Hyperspectral, multispectral, and spectral imaging are all terms you'll see thrown around in the commercial ag sector, but that all cover the same technology — imaging devices used to capture and analyze information from specific bands within the electromagnetic spectrum
This data helps growers efficiently assess their canopy for pests, pathogens, and other deficiencies — all without the painstaking plant-by-plant inspections traditionally required. Instead, it's fast, minimally intensive, and delivers high-quality data for crop management.
What is Multi-Spectral Technology?
Humans can see the electromagnetic spectrum in quite a narrow band, between 380 nm to 780nm – the spectrum a traditional digital camera would capture: red, green, and blue. Multispectral imaging incorporates information available outside of what the human eye and digital camera will capture— in the ultraviolet and infrared areas and beyond.
Other areas of the spectrum provide more information than what the human eye will see, especially regarding plant health. Naturally, plants reflect and absorb different bands of light, which can indicate health issues, stress, and stage of growth. Multispectral technology captures that data to provide precision analytics to growers and their investors.
How is Multispectral Technology Used for Cannabis Cultivation?
Originally, the only way multispectral technology was applied to the cannabis industry was to detect illegal operations. In the early '00s, several papers tested the potential of this technology for differentiating between cannabis plants and the surrounding vegetation. It remains a valuable tool for law enforcement in their quest to identify hidden cannabis plantations.
But as legalization spread over the last few decades, so too did legal cannabis plantations. These days, there are tens of thousands of acres of legal cannabis and hemp planted across the country, and cultivators are adopting the same multispectral technology used by law enforcement — but for very different reasons.
In cannabis, multispectral technology is inserted into drones, cameras, and grow lights to help growers cover more ground and get detailed insights into their canopy health.
The following are just a few examples of how cannabis and hemp producers are applying this innovative tech:
Clone Propagation and Inspection
Several companies like Emerald Metrics are adopting spectral imaging for indoor cannabis operations. Using a combination of sensors and spectral imaging devices, Emerald Metrics helps producers monitor plant health and, interestingly, analyze clone health.
Their proprietary table-unit technology determines which clones offer the highest propagation potential and others that may pose risks to the entire operation. This is an innovative way to cut down on the risks for cultivators that rely on third-party clones as well as for the clone producers who sell them.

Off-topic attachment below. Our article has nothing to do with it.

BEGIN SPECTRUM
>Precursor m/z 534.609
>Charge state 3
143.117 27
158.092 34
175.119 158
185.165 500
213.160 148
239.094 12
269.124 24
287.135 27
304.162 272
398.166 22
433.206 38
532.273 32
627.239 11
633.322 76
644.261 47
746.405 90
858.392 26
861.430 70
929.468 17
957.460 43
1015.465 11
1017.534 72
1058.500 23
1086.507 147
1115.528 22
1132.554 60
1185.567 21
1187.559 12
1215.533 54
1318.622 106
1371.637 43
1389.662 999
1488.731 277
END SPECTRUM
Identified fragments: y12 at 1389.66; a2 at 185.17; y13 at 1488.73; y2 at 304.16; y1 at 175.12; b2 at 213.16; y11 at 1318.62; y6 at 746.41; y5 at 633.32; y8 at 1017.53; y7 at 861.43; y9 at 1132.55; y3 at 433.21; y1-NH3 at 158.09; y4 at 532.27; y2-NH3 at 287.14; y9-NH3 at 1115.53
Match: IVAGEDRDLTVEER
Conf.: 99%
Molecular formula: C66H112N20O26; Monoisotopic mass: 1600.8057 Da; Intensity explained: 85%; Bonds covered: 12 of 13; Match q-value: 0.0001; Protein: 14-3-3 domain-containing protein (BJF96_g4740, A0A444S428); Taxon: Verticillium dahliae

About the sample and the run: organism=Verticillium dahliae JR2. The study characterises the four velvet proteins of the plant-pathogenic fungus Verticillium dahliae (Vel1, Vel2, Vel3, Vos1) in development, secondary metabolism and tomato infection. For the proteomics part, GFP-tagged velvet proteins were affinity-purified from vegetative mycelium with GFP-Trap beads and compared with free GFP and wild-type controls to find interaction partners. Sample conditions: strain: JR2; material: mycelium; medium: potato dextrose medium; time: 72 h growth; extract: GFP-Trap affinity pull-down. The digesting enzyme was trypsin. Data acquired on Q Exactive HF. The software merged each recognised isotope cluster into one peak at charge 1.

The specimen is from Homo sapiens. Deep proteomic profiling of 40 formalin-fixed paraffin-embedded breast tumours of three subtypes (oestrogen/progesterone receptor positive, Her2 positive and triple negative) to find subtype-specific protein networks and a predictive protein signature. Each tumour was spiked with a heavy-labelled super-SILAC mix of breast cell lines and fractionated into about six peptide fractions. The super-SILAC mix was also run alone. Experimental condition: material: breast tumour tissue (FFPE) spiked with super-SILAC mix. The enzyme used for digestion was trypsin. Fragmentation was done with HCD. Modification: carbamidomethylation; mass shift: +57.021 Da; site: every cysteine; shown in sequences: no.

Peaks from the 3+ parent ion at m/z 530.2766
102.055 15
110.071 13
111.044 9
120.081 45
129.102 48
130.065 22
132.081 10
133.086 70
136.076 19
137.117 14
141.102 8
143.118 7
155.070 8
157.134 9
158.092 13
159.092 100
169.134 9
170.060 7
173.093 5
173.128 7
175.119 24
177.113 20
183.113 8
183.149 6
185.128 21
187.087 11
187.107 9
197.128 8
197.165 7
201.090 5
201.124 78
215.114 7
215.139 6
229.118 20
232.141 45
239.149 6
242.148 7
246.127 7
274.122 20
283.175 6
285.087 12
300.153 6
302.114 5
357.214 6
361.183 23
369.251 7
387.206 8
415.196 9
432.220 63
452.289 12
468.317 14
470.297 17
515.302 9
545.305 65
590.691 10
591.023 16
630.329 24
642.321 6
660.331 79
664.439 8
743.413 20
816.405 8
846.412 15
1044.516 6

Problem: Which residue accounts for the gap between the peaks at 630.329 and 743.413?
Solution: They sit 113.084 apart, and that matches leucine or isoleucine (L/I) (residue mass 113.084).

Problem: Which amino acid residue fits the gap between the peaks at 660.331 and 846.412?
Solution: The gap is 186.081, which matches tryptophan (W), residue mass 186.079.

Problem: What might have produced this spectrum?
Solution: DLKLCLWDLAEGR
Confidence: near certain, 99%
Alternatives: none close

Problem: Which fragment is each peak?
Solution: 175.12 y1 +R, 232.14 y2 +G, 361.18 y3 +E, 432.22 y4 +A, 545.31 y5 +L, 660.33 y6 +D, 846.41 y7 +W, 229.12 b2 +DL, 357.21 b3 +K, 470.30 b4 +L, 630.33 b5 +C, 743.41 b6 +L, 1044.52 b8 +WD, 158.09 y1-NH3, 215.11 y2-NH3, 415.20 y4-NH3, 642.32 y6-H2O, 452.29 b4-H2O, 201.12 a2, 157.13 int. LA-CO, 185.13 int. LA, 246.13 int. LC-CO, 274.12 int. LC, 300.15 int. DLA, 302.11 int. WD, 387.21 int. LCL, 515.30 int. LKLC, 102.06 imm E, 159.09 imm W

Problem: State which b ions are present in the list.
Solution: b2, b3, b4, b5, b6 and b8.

Indoor Grow Light Technology
Other areas for multispectral technology inside an indoor facility are within smart lighting fixtures. For example, Agnetix, a company developing liquid-cooled LED lighting systems, recently launched a new grow light series called Zenith, implementing multispectral technology.
This new line of LED grow lights uses reflected light intensity and color sensors (among others) to help growers make intelligent and responsive decisions about lighting, plant care, and more.
Future versions of Zenith will incorporate an imaging camera to capture close-ups to efficiently detect deficiencies, plus an advanced multi-wavelength LED flash and illuminator technology with UV & IR inspection capabilities.
Drone Crop Management
Out of all the possible applications for spectral imaging technology in cannabis and hemp, drone-based systems are making the most impact. Several companies, like Precision Hawk and SkySense, are already using this technology for hemp.
Crop inspection for pests, pathogens, nutrient/water deficiencies, and general plant development is traditionally labor and time-intensive. Deploying drones capable of multispectral imaging provides producers with timely, precise, and accurate reports on overall canopy health and problem areas.
Most drones use MicaSense RedEdge sensors to gather, process and report on vegetation. These reports help farmers eliminate or treat areas of concern, efficiently apply fertilizer, and more.
Multispectral Imaging for Cannabis and Hemp
Drones are just the beginning of spectral imaging in the hemp and cannabis sectors. With this technology getting packed into indoor applications and grow lights, soon more than just sun-grown cannabis will reap the data-driven benefits.
Multispectral imaging gives producers an effective and efficient means to monitor crop development in a way that was never before feasible. It's an imaging technology that can assess well beyond what the human eye perceives.